Tuesday, August 01, 2006

Great Physicians Die Too

This is very interesting.

In May 2006, Lee Jong-wook died at the age of 61. He passed away a few hours after suffering a stroke, then undergoing emergency surgery that failed to remove a blood clot from his brain.

Who was Lee Jong-wook? One of the world's leading physicians -- an expert on tuberculosis pathology and, on the day of his death, director general of the World Health Organization.

Where did he die? At Geneva University Hospital in Switzerland, one of top health care institutions of any nation. So the head of the World Health Organization died young after receiving the best possible care. Memento mori: in Latin, "Remember that you too will die." The knock on your life's door could come at any hour. If it comes today, will your heart [spirit] be ready?

Source: ESPN.

Just think about that. We take life for granted sometimes. Simply because you are healthy and wealthy today does not mean that you will stay the same. We think that only those that are careless or old are the ones who die. Not me. Not today. That tends to be our thinking.

So as you go about your life today, take time to reflect about your priorities. Is God part of the equation? Is leading a life of holiness part of the deal? I am not suggesting that temptations and "spiritual" hardships won't come your way. Nonetheless, you can take a very hard look at your spiritual life. You can make a change.

We talk about politics and all that, but at the end of the day it is all about the higher authority. See, I learnt one important lesson about leadership: You cannot lead others if you can't lead yourself. We have established that when the wicked rule, folks do cry. If you and I want to bring about change in Bongoland, we have to check our moral standing. Otherwise we will turn out to be as corrupt as those folks in power right now. One place I know that one can start maintaining good moral standards is through a right relationship with God. You are allowed to urgue otherwise, but that's my personal conviction and belief.

The fear of the LORD is a fountain of life, to depart from the snares of death [Proverbs 14:27]

1 comment:

Sibala's Corner said...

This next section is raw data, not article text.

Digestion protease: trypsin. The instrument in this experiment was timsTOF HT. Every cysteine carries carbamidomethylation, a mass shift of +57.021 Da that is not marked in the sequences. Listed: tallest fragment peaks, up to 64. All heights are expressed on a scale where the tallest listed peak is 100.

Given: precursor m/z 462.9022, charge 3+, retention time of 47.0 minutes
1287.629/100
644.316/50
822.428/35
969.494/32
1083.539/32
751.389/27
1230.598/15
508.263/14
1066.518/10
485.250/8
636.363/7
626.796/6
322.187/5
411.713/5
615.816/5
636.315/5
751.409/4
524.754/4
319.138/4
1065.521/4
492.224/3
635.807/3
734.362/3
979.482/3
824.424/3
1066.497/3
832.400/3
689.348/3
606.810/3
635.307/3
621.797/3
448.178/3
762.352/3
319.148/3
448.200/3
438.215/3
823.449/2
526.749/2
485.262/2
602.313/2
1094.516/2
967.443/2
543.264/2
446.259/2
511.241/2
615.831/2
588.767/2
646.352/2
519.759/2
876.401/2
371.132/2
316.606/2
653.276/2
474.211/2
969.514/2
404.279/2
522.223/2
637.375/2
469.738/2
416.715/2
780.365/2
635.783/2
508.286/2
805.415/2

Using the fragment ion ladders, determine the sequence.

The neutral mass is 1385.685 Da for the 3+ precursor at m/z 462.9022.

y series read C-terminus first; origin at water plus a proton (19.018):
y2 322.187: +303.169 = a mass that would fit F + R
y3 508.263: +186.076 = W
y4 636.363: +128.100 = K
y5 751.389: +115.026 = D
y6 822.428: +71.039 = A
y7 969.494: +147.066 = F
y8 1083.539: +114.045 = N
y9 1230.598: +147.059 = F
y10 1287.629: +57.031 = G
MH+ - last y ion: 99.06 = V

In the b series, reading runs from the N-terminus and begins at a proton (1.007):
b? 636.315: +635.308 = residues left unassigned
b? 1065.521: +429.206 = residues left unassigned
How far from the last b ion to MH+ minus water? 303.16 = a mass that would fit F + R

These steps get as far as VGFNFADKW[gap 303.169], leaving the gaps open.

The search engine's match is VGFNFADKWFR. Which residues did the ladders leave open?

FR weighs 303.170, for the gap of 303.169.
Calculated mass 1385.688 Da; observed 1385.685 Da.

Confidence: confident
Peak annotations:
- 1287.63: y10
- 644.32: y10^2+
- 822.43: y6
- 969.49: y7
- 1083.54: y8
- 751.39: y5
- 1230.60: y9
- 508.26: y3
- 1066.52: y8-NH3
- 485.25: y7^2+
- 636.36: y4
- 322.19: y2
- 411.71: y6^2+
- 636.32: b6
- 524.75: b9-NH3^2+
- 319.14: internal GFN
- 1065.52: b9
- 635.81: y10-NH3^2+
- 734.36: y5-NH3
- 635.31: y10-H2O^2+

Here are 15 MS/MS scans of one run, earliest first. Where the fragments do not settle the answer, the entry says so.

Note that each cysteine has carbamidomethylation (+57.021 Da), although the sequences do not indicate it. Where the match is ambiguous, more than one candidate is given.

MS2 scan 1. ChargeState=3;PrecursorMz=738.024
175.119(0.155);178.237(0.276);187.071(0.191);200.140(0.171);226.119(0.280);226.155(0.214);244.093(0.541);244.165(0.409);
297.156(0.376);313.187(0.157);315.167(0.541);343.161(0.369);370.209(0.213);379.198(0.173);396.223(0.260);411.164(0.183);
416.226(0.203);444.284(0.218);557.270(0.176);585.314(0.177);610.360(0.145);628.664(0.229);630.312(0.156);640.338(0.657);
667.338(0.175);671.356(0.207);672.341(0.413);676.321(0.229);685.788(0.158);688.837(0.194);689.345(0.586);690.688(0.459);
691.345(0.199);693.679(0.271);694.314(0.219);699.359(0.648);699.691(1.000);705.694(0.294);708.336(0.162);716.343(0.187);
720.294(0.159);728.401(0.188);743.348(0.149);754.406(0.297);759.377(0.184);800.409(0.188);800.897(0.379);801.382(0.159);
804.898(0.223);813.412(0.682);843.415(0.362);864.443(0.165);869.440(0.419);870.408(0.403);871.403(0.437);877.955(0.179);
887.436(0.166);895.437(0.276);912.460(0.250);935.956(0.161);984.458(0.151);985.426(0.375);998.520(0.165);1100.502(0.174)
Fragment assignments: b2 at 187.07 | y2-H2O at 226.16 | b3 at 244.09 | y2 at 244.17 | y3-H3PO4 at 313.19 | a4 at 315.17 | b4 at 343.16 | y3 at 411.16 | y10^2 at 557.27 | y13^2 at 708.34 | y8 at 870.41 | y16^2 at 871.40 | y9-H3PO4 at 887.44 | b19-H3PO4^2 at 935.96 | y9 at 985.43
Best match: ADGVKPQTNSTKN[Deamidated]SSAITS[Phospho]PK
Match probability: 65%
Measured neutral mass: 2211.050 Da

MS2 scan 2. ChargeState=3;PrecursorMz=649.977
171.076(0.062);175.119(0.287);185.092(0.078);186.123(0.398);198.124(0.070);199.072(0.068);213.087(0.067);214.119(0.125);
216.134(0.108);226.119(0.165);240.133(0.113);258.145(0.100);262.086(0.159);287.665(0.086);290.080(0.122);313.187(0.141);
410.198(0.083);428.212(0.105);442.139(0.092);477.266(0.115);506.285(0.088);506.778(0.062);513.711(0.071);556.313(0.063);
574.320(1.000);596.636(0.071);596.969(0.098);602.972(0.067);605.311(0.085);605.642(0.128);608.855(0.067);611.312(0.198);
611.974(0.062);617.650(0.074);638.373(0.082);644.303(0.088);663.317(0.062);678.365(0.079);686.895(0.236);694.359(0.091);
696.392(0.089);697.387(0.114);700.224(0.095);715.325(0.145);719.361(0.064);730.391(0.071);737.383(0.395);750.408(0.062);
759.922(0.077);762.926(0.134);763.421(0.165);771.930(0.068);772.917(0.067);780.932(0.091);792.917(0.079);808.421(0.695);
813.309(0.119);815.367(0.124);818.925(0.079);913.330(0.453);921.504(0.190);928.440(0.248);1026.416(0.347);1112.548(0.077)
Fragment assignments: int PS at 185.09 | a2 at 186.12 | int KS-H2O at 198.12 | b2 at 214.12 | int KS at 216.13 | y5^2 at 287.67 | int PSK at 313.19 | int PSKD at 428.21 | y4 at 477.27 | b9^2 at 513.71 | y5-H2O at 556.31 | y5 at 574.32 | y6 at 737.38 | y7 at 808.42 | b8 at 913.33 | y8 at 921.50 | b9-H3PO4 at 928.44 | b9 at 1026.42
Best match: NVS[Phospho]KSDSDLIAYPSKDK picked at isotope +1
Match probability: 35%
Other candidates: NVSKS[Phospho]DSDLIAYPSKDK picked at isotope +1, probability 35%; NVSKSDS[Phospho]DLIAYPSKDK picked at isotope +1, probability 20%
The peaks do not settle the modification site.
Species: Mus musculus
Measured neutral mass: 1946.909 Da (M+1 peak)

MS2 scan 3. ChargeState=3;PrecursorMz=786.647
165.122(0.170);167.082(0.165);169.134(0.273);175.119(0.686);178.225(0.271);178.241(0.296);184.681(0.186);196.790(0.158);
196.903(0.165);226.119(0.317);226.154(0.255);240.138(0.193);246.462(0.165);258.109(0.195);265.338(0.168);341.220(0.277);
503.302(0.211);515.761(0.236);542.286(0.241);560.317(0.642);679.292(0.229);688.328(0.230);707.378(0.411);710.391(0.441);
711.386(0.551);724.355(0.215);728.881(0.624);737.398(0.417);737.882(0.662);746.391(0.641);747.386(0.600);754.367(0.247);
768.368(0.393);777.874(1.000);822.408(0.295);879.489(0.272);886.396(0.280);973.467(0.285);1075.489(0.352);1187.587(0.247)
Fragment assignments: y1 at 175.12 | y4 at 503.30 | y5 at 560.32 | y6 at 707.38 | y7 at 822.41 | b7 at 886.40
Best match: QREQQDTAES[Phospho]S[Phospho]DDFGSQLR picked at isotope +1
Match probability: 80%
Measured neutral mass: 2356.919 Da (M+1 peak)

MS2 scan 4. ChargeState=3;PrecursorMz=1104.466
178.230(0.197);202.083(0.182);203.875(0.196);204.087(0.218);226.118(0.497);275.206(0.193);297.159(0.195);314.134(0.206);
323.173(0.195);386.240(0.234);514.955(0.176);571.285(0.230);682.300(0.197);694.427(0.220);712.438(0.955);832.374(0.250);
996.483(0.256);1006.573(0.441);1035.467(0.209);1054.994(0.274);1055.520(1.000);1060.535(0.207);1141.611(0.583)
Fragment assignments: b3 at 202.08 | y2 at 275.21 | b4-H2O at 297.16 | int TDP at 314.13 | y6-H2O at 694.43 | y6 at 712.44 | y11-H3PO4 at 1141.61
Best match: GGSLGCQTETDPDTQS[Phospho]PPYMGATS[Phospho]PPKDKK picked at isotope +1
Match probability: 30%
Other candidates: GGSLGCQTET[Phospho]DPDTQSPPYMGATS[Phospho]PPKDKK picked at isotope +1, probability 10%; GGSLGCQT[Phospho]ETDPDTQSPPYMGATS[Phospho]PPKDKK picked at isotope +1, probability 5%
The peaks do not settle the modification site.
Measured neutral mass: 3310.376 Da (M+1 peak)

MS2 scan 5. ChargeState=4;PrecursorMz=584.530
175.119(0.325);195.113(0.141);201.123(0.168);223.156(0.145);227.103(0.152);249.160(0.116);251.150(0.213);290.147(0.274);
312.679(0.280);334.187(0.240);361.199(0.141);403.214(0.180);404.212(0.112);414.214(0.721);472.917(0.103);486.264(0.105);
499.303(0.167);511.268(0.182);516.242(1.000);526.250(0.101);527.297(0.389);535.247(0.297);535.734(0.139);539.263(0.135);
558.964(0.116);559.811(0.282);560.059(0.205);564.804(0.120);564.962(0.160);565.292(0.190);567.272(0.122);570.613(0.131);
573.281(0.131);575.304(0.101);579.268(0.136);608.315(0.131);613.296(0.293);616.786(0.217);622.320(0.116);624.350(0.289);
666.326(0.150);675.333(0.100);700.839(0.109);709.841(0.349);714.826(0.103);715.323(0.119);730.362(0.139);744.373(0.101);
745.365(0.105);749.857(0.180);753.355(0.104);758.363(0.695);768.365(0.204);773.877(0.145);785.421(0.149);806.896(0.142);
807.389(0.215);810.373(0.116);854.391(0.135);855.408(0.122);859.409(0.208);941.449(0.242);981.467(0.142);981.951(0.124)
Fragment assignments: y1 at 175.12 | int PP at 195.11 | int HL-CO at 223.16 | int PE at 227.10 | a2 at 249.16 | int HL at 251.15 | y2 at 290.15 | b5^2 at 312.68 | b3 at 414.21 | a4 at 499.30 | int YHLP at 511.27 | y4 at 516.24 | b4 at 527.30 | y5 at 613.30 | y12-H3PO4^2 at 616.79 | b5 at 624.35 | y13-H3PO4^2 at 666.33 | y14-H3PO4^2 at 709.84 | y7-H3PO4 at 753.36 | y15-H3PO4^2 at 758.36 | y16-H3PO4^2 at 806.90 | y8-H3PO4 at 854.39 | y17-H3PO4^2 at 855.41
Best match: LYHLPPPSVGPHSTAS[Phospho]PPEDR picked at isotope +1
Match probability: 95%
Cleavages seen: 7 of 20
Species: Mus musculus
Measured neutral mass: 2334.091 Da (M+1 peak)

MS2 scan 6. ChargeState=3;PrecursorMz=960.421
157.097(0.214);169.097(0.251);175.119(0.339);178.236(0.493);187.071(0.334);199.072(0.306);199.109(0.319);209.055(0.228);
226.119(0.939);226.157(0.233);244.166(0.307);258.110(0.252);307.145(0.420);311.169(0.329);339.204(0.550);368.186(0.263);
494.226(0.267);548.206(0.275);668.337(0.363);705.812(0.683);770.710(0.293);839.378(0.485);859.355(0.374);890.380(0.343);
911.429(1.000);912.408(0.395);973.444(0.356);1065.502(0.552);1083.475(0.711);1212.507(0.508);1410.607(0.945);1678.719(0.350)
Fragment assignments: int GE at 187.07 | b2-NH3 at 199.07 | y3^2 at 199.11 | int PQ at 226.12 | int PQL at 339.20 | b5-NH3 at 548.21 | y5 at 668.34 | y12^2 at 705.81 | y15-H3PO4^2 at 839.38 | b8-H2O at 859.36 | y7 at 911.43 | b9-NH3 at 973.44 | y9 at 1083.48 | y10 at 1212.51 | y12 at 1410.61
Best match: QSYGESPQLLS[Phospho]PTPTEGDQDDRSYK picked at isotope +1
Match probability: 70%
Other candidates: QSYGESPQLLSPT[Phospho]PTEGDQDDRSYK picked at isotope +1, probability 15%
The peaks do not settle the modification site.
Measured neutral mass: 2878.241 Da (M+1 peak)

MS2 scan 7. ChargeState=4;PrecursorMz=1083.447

Hallo Metty thanks again for your interesting post.
You know what, Kilimo ni uti wa mgongo – is just a slogan, it’s never been taken seriously. The govt talks blah blah but there are no real strategies aimed at impvoving agriculture. If the govt were serious there should be at least one bank that caters for peasants – for your information there is none. Even CRDB (Co-operative and Rural Development Bank) doesn’t give loans or credits to peasants! NMB doesn’t either. The excuse they give is that peasants do not have collaterals – so all the money is loaned to businessmen in towns. So how are we going to revolutionize agriculture if no support whatsoever is given to the peasants? The govt could act as a guarantor for the peasants or devise mechanisms to facilitate easy access to credits – don’t tell me it is not possible. We have agriculture extension workers in thousands who could provide their expertise on modern farming methods, use of fertilizers, small irrigation schemes, use of high yield seeds etc. But how do you do that if peasants lack money and other resources? The funny thing is the govt lacks funds to revolutionize agriculture but has enough dough to build a multi-billion Bunge house, spend billions on cars unnecessarily, pay for billions on allowances and useless workshops etc etc.

It seems to me that the rural community in Tanzania has been neglected and very few, if any at all, cares about their fate. You know NGOs are currently en vogue in Bongoland but very few of them work together with peasants. Most of them are stationed in towns and provide loans to urban dwellers for micro-businesses. Maybe it would have been more logical to use these NGOs as engines to bring about changes in the rural areas. But again the govt is lacking a well drawn-plan on how to revolutionize agriculture. Or may be our politicians do not want to pay attention to experts’ opinions. We have SUA and other agricultural centers full of learned people, a good number of them. Don’t tell me they don’t advise the govt on what to do.
As you mentioned if we can not add value to our farm produces we lose both jobs and extra revenues. It is disgusting to see most of the malls in Dar full of canned fruit juices or sauces imported from South Africa! We can do it ourselves, can’t we? The govt should see to it that local agricultural produce processing industry is revamped, but please this time they should not repeat the same mistake as they did with our ‘Sangaras’!

You know Metty, what worries me even more is the current state of our industrial production. These days we are importing almost everything! Globalization has opened up state borders to the global market and killed most of our local industries simply because most of the products could not compete on the international scene. Maybe we should strive to add value, at least to our few products that can still compete in the international market (cashew, minerals, sangara etc). If that doesn’t happen Tanzania is and will not be exception to the harsh realities of the world in which we live today, that globalization brings with it winners and losers: for the winners it is positive, for the losers it is negative. You know it’s survival of the fittest and the winner takes it all !